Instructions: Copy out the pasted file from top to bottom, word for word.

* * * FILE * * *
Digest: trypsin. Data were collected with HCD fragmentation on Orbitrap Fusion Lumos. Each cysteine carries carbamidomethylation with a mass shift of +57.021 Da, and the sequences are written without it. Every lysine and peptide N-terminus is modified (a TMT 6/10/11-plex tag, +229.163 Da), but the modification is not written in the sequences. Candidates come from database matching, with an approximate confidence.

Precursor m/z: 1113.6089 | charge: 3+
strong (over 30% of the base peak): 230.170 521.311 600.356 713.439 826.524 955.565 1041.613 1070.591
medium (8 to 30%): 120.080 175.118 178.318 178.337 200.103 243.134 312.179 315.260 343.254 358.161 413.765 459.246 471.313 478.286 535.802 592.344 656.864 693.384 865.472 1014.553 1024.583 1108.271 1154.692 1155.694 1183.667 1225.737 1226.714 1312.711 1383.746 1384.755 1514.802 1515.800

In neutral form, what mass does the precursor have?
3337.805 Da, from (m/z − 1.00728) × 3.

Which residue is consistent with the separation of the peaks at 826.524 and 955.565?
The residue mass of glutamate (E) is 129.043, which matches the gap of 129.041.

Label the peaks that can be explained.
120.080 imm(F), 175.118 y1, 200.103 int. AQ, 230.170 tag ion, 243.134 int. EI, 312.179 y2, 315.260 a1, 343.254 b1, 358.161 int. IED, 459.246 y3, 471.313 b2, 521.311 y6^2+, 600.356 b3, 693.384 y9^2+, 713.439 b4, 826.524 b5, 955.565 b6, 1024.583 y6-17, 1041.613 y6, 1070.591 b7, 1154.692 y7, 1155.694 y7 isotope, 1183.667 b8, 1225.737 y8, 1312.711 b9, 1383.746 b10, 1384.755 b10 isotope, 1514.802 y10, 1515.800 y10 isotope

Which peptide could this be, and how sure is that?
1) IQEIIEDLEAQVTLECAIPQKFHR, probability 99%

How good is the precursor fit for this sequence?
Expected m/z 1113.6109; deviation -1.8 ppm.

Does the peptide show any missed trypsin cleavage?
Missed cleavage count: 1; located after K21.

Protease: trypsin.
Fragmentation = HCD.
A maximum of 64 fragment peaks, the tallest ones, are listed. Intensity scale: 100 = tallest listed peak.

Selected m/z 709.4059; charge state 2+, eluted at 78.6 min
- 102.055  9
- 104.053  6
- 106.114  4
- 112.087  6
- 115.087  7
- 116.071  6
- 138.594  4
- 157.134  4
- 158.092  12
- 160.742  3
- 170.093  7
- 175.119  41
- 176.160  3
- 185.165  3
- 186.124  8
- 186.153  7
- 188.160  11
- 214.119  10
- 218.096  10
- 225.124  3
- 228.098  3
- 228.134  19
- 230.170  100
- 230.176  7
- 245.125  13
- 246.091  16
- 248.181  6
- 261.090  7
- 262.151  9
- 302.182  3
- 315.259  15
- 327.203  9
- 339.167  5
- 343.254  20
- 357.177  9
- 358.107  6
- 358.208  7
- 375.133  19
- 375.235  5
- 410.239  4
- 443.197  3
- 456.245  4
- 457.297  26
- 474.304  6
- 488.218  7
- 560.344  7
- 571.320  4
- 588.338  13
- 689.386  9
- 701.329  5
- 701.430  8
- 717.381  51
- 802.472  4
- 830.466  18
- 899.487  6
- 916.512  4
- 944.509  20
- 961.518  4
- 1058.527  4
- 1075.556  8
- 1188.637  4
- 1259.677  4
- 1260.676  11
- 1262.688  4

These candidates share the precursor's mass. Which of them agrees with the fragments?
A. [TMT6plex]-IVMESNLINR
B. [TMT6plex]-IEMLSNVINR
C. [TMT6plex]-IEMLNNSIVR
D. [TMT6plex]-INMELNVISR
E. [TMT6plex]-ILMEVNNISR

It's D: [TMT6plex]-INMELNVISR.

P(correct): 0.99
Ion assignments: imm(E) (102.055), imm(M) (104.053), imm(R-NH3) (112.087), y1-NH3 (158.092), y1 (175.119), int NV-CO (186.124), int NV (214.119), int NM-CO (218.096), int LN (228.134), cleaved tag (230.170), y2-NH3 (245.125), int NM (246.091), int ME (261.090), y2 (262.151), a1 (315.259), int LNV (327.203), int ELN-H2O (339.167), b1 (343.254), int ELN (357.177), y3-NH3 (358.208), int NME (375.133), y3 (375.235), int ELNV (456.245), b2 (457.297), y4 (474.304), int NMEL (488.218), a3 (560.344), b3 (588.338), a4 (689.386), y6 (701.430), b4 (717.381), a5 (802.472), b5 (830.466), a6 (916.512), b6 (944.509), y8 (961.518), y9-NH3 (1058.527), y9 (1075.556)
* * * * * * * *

Digest: trypsin. Data were collected with HCD fragmentation on Orbitrap Fusion Lumos. Each cysteine carries carbamidomethylation with a mass shift of +57.021 Da, and the sequences are written without it. Every lysine and peptide N-terminus is modified (a TMT 6/10/11-plex tag, +229.163 Da), but the modification is not written in the sequences. Candidates come from database matching, with an approximate confidence.

Precursor m/z: 1113.6089 | charge: 3+
strong (over 30% of the base peak): 230.170 521.311 600.356 713.439 826.524 955.565 1041.613 1070.591
medium (8 to 30%): 120.080 175.118 178.318 178.337 200.103 243.134 312.179 315.260 343.254 358.161 413.765 459.246 471.313 478.286 535.802 592.344 656.864 693.384 865.472 1014.553 1024.583 1108.271 1154.692 1155.694 1183.667 1225.737 1226.714 1312.711 1383.746 1384.755 1514.802 1515.800

In neutral form, what mass does the precursor have?
3337.805 Da, from (m/z − 1.00728) × 3.

Which residue is consistent with the separation of the peaks at 826.524 and 955.565?
The residue mass of glutamate (E) is 129.043, which matches the gap of 129.041.

Label the peaks that can be explained.
120.080 imm(F), 175.118 y1, 200.103 int. AQ, 230.170 tag ion, 243.134 int. EI, 312.179 y2, 315.260 a1, 343.254 b1, 358.161 int. IED, 459.246 y3, 471.313 b2, 521.311 y6^2+, 600.356 b3, 693.384 y9^2+, 713.439 b4, 826.524 b5, 955.565 b6, 1024.583 y6-17, 1041.613 y6, 1070.591 b7, 1154.692 y7, 1155.694 y7 isotope, 1183.667 b8, 1225.737 y8, 1312.711 b9, 1383.746 b10, 1384.755 b10 isotope, 1514.802 y10, 1515.800 y10 isotope

Which peptide could this be, and how sure is that?
1) IQEIIEDLEAQVTLECAIPQKFHR, probability 99%

How good is the precursor fit for this sequence?
Expected m/z 1113.6109; deviation -1.8 ppm.

Does the peptide show any missed trypsin cleavage?
Missed cleavage count: 1; located after K21.

Protease: trypsin.
Fragmentation = HCD.
A maximum of 64 fragment peaks, the tallest ones, are listed. Intensity scale: 100 = tallest listed peak.

Selected m/z 709.4059; charge state 2+, eluted at 78.6 min
- 102.055  9
- 104.053  6
- 106.114  4
- 112.087  6
- 115.087  7
- 116.071  6
- 138.594  4
- 157.134  4
- 158.092  12
- 160.742  3
- 170.093  7
- 175.119  41
- 176.160  3
- 185.165  3
- 186.124  8
- 186.153  7
- 188.160  11
- 214.119  10
- 218.096  10
- 225.124  3
- 228.098  3
- 228.134  19
- 230.170  100
- 230.176  7
- 245.125  13
- 246.091  16
- 248.181  6
- 261.090  7
- 262.151  9
- 302.182  3
- 315.259  15
- 327.203  9
- 339.167  5
- 343.254  20
- 357.177  9
- 358.107  6
- 358.208  7
- 375.133  19
- 375.235  5
- 410.239  4
- 443.197  3
- 456.245  4
- 457.297  26
- 474.304  6
- 488.218  7
- 560.344  7
- 571.320  4
- 588.338  13
- 689.386  9
- 701.329  5
- 701.430  8
- 717.381  51
- 802.472  4
- 830.466  18
- 899.487  6
- 916.512  4
- 944.509  20
- 961.518  4
- 1058.527  4
- 1075.556  8
- 1188.637  4
- 1259.677  4
- 1260.676  11
- 1262.688  4

These candidates share the precursor's mass. Which of them agrees with the fragments?
A. [TMT6plex]-IVMESNLINR
B. [TMT6plex]-IEMLSNVINR
C. [TMT6plex]-IEMLNNSIVR
D. [TMT6plex]-INMELNVISR
E. [TMT6plex]-ILMEVNNISR

It's D: [TMT6plex]-INMELNVISR.

P(correct): 0.99
Ion assignments: imm(E) (102.055), imm(M) (104.053), imm(R-NH3) (112.087), y1-NH3 (158.092), y1 (175.119), int NV-CO (186.124), int NV (214.119), int NM-CO (218.096), int LN (228.134), cleaved tag (230.170), y2-NH3 (245.125), int NM (246.091), int ME (261.090), y2 (262.151), a1 (315.259), int LNV (327.203), int ELN-H2O (339.167), b1 (343.254), int ELN (357.177), y3-NH3 (358.208), int NME (375.133), y3 (375.235), int ELNV (456.245), b2 (457.297), y4 (474.304), int NMEL (488.218), a3 (560.344), b3 (588.338), a4 (689.386), y6 (701.430), b4 (717.381), a5 (802.472), b5 (830.466), a6 (916.512), b6 (944.509), y8 (961.518), y9-NH3 (1058.527), y9 (1075.556)